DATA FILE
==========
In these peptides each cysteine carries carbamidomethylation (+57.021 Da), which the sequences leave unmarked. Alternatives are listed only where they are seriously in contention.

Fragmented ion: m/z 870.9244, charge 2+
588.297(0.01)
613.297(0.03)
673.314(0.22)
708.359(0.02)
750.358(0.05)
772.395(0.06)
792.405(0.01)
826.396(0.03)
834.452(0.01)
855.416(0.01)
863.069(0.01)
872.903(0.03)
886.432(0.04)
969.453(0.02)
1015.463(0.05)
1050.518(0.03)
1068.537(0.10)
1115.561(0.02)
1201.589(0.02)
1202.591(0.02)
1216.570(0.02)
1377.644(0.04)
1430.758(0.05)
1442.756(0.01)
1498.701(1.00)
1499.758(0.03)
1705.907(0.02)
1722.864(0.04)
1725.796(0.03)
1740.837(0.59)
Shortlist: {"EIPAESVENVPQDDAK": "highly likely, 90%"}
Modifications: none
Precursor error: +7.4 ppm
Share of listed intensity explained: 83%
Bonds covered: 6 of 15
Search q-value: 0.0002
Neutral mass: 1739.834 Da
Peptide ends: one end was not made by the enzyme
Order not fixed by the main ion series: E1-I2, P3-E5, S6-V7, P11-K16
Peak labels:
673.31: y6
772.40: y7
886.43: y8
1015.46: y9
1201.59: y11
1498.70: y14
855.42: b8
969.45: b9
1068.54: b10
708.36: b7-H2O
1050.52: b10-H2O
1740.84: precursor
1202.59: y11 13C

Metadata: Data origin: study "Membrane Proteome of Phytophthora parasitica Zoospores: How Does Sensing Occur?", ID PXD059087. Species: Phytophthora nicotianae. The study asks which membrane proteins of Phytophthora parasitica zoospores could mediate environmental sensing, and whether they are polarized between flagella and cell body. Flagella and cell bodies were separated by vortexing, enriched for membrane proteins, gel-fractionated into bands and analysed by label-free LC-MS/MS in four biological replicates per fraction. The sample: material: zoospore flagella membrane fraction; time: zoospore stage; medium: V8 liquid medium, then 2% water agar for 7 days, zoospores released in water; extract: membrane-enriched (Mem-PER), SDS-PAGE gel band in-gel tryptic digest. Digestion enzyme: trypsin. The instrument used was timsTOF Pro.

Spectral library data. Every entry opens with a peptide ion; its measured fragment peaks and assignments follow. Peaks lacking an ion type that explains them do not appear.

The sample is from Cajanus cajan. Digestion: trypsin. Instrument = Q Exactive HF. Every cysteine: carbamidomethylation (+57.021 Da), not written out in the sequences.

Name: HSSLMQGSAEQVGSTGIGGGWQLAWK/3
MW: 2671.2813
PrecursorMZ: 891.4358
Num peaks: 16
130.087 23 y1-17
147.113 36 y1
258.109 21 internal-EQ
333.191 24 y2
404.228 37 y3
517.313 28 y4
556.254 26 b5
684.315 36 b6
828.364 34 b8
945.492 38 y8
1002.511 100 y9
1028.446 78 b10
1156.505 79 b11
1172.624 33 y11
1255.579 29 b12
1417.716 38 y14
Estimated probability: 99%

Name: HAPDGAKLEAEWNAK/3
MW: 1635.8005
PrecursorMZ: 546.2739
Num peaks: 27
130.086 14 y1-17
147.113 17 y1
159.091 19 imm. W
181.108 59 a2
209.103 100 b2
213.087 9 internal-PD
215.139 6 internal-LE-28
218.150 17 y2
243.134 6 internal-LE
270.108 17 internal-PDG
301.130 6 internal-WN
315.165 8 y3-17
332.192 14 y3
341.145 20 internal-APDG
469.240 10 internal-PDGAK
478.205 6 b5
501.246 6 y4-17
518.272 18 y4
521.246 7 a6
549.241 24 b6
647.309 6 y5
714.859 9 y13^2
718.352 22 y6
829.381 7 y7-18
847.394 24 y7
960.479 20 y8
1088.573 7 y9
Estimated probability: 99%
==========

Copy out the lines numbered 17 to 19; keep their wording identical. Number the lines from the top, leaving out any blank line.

1015.463(0.05)
1050.518(0.03)
1068.537(0.10)